How much should California spend to build up public transit?

Your guide to California policy and politics
Sameea Kamal BY Sameea Kamal February 28, 2023
Presented by Earthjustice, Dairy Cares, Climate-Smart Agricultural Partnership and Southern California Gas Company

How much should California spend to build up public transit?

To get more riders on public transit, you need more service. But to fund additional service, you need more riders. 

That’s the conundrum transit agencies have long encountered. The COVID-19 pandemic’s impact on the state’s workforce and the end of federal funds put some agencies in an even more difficult financial position — and the governor’s proposal to cut or delay $4 billion in transportation and transit funding doesn’t help. 

So how does California invest in public transit for the future to support commuters and low-income riders, attract new users and reduce its carbon footprint? 

Monday, Assemblymembers and state senators on the chambers’ transportation committees convened jointly to discuss those issues. One big takeaway, albeit not a new one: The farebox recovery funding model may not be the most viable.

For example, while the Metro system in Los Angeles has recovered about 70% of its ridership, the agency expects a $400 million deficit in 2025, and $1 billion in 2026.

In addition to the pandemic’s toll, transit officials cited other impacts on their bottom lines, including rising fuel costs and funds needed to address homelessness.

  • Michael Turner, executive officer for government relations at Metro: “These problems are not unique to Metro. They’re impacting all transit agencies.” 

Agencies’ ability to get their full share of state funding also relies on meeting farebox goals. But Michael Pimentel, executive director of the California Transit Association, noted that factors such as more people working remotely and the popularity of ride-hailing apps are ones that transit agencies can’t address by themselves. 

Some ways that state funding could help: improved reliability, more seamless contactless payment options, more dedicated bus lanes to improve timeliness and studying consolidation, or at least better integration between systems. 

But a statewide approach often leaves much to be desired for those in less urban areas, noted Assemblymember Corey Jackson, a Democrat from Riverside County.

  • Jackson: “We keep saying we need to plan on a statewide level. I think we’ll be missing too many people if we do that. How do we plan based on the unique geographic areas of California?”

What’s next? In addition to budget negotiations, Assemblymember Laura Friedman, a Burbank Democrat and chairperson of the Transportation Committee, has introduced Assembly Bill 761, which would create a Transit Transformation Task Force to work further on the issue.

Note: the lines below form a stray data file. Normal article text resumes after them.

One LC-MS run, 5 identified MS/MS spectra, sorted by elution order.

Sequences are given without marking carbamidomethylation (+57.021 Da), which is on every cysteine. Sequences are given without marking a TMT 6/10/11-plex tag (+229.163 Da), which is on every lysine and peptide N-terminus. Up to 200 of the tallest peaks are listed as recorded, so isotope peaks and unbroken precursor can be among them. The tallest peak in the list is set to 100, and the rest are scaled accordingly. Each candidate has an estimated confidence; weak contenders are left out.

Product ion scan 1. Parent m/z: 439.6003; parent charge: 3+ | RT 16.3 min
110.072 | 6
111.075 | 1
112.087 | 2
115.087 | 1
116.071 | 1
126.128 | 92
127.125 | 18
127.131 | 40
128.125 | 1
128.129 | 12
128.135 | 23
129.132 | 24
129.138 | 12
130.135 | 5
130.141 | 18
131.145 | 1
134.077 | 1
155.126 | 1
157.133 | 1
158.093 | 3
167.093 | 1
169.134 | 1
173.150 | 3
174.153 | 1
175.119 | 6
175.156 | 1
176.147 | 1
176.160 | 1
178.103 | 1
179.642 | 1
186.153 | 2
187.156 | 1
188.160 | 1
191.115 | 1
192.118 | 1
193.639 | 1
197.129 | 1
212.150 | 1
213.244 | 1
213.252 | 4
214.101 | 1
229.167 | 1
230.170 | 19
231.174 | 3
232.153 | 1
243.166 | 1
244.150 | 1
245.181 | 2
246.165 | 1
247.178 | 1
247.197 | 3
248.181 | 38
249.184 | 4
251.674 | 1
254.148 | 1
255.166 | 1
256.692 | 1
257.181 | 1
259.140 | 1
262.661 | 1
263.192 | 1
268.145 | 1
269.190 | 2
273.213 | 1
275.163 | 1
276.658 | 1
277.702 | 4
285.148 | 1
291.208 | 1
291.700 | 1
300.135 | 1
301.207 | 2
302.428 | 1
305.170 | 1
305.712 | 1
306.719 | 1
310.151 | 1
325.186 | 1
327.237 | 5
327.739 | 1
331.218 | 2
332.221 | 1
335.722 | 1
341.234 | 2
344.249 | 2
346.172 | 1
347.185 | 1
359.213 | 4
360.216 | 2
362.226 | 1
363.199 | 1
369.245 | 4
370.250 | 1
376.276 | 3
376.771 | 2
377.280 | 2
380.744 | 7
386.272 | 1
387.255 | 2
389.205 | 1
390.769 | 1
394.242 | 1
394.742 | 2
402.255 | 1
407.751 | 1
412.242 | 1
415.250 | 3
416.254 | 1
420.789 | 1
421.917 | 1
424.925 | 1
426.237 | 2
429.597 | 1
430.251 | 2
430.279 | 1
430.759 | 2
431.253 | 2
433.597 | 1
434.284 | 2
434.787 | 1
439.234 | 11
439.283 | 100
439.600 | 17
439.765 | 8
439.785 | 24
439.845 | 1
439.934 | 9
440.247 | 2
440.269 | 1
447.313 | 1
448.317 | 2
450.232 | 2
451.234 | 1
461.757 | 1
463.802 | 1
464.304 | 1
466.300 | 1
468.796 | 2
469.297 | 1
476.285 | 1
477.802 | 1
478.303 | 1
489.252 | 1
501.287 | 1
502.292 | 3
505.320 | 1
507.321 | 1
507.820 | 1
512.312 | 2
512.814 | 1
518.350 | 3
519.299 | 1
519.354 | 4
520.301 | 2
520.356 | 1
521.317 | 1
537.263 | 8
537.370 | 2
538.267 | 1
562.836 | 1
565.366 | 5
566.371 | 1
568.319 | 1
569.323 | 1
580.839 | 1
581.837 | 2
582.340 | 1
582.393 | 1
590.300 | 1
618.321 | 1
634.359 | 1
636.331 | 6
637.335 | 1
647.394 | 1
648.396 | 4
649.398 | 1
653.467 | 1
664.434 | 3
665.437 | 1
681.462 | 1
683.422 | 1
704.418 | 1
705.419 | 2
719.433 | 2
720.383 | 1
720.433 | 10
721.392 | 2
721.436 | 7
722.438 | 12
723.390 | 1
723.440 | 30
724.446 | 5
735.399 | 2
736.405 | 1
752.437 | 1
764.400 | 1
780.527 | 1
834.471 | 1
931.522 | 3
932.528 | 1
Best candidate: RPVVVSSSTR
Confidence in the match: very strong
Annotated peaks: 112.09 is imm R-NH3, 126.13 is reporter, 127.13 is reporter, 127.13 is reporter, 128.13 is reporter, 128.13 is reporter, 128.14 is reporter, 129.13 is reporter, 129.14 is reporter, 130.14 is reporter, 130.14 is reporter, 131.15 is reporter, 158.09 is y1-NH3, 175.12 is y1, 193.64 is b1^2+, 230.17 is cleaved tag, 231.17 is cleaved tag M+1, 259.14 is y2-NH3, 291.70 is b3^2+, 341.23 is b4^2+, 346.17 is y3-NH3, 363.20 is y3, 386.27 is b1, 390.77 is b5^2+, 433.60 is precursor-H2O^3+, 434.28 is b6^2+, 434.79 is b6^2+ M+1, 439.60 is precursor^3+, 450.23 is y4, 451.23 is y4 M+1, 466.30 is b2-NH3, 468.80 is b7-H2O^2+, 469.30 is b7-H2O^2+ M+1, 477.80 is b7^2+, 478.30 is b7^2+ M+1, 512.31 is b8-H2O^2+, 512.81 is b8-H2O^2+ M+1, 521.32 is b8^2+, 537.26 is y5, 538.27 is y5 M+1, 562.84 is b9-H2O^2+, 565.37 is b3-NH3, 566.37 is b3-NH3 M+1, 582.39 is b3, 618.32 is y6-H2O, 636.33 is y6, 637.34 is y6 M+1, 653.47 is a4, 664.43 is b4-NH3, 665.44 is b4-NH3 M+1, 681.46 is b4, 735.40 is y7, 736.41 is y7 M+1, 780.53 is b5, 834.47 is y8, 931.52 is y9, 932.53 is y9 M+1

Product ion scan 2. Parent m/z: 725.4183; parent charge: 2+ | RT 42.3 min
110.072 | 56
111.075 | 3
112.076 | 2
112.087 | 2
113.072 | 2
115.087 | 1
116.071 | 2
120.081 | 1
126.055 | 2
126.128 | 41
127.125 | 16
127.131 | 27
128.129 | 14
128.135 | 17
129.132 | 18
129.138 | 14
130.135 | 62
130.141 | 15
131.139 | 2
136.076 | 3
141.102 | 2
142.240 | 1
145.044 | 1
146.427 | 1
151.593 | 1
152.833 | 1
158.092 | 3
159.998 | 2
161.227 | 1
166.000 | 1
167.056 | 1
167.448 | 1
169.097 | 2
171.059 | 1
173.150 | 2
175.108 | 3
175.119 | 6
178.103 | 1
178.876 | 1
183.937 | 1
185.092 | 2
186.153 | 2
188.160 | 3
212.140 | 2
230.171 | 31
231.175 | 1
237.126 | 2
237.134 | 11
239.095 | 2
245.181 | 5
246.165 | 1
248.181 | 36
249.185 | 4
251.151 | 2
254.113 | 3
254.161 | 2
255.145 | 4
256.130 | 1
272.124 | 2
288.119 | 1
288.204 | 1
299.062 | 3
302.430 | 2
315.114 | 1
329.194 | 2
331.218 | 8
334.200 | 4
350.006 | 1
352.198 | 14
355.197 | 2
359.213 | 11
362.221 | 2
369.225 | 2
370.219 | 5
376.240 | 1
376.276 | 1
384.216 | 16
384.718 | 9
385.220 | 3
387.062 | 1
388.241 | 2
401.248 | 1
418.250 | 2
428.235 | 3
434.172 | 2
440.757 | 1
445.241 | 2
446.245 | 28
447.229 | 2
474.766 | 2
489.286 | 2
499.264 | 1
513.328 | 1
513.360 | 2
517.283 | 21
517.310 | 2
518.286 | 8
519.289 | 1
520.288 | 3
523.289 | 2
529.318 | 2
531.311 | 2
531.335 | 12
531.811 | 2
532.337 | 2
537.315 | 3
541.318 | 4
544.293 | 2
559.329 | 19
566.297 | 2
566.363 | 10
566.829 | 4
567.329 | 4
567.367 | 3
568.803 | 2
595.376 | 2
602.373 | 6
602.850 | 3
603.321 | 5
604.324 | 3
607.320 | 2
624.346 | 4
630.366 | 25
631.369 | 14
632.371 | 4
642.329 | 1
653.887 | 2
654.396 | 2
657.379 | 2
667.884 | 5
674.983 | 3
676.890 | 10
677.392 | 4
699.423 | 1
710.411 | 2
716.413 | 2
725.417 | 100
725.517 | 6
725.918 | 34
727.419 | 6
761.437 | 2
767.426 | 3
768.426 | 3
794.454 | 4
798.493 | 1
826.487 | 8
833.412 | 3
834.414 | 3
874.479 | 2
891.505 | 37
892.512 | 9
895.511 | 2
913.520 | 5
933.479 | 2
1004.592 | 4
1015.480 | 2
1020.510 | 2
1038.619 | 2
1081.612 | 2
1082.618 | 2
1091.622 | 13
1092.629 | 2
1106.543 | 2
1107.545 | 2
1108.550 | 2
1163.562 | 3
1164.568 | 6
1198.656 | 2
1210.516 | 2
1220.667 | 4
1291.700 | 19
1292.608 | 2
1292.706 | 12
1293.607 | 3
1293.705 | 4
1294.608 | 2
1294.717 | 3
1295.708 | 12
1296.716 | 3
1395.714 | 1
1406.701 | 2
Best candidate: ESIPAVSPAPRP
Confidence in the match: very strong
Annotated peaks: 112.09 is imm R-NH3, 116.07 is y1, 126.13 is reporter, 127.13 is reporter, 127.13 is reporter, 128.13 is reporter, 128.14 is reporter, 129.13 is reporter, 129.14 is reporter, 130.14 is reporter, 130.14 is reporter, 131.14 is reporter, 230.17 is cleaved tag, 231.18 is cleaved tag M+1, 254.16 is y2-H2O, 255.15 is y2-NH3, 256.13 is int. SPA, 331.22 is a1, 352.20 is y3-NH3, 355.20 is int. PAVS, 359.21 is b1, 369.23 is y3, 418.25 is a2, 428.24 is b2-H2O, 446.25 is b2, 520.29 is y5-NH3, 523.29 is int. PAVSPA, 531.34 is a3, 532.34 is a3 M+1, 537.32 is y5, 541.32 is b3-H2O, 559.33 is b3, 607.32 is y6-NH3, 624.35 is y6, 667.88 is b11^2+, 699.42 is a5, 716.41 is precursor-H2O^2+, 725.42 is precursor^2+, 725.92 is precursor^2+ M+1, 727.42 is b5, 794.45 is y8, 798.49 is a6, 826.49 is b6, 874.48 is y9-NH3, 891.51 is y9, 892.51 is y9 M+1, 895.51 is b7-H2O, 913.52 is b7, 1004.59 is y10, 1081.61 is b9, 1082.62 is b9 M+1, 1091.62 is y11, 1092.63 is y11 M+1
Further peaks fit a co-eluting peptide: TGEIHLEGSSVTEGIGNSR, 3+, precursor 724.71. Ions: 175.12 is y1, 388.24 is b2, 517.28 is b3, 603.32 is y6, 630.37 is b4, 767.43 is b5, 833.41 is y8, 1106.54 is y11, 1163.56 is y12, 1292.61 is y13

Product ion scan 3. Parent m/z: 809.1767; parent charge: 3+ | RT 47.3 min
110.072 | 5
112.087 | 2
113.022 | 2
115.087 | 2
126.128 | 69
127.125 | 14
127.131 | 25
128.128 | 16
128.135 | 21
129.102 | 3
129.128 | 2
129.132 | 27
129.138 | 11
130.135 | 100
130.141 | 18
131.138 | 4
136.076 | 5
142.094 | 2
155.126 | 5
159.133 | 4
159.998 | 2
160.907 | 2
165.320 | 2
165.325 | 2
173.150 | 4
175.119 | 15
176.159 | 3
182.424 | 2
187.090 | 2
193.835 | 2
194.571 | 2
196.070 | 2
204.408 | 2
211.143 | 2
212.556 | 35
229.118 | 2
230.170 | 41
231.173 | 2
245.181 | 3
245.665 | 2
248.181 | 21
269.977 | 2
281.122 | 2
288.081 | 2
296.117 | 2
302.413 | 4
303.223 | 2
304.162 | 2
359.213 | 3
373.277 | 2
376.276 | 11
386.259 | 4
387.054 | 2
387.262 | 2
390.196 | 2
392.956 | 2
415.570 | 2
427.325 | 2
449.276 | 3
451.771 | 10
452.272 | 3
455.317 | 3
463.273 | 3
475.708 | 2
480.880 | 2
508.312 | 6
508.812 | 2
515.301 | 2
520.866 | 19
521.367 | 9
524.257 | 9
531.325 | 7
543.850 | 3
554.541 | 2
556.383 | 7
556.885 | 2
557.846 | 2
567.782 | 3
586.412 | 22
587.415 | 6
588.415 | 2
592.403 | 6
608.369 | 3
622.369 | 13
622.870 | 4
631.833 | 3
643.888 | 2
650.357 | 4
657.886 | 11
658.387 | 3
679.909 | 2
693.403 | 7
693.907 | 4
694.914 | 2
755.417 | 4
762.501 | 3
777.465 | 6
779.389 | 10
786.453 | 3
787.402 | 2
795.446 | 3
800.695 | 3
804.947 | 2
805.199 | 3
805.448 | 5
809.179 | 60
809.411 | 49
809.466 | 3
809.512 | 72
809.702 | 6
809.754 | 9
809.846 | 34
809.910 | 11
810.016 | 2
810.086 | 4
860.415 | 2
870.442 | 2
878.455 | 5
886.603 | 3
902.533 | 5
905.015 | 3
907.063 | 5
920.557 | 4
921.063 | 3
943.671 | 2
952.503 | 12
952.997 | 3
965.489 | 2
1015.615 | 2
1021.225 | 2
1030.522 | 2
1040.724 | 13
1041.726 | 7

BART, the Bay Area’s loved and hated mass transit system, is a case study of the challenges.

Bay Area Rapid Transit is staring at a deep financial crisis — years of $300 million deficits as monthly ridership hovers at 40% of pre-pandemic numbers, the San Francisco Standard reports. Options are limited, barring a windfall of state or federal cash, or a funding ballot measure. The BART board is mulling possible fare increases as soon as January 2024, on top of 3.4% hikes last year, according to the Chronicle, which also reported today that the number of canceled trains tripled in 2022.    

Also today, state Sen. Steve Glazer announced that he’s resigning from the Senate Select Committee on Bay Area Public Transit because there hasn’t been enough financial oversight.

  • Glazer, in a statement: “Bay Area leaders have not stepped up to fix the fiscal oversight problems with BART, as well as the underfunding of the Inspector General’s office. When these problems are addressed, I will join with my colleagues and support greater transit funding.”

And in a provocative piece published Monday, the Standard pointed out that homeless individuals are using BART trains as temporary shelter, and the agency is spending $30 million a year on social service interventions. But at the same time, it’s trying to lure back commuters. In a recent rider survey, BART got the worst marks on addressing homelessness — a crisis even more top of mind than public transit.     


California mobile home park residents: Do you know where to file a complaint when things go wrong at your park? We want to hear from you for a CalMatters story. Send an email to  manuela@calmatters.org


1 CA’s hazardous waste handoff

The South Yuma County Landfill in Yuma, Arizona on Nov. 29, 2022. Photo by Miguel Gutierrez Jr., CalMatters
The South Yuma County Landfill in Yuma, Arizona on Nov. 29, 2022. Photo by Miguel Gutierrez Jr., CalMatters

State lawmakers are planning an oversight hearing to look at hazardous waste issues — including how California businesses and government agencies routinely dispose of contaminated soil in states with weaker environmental regulations, as revealed by a CalMatters investigation last month.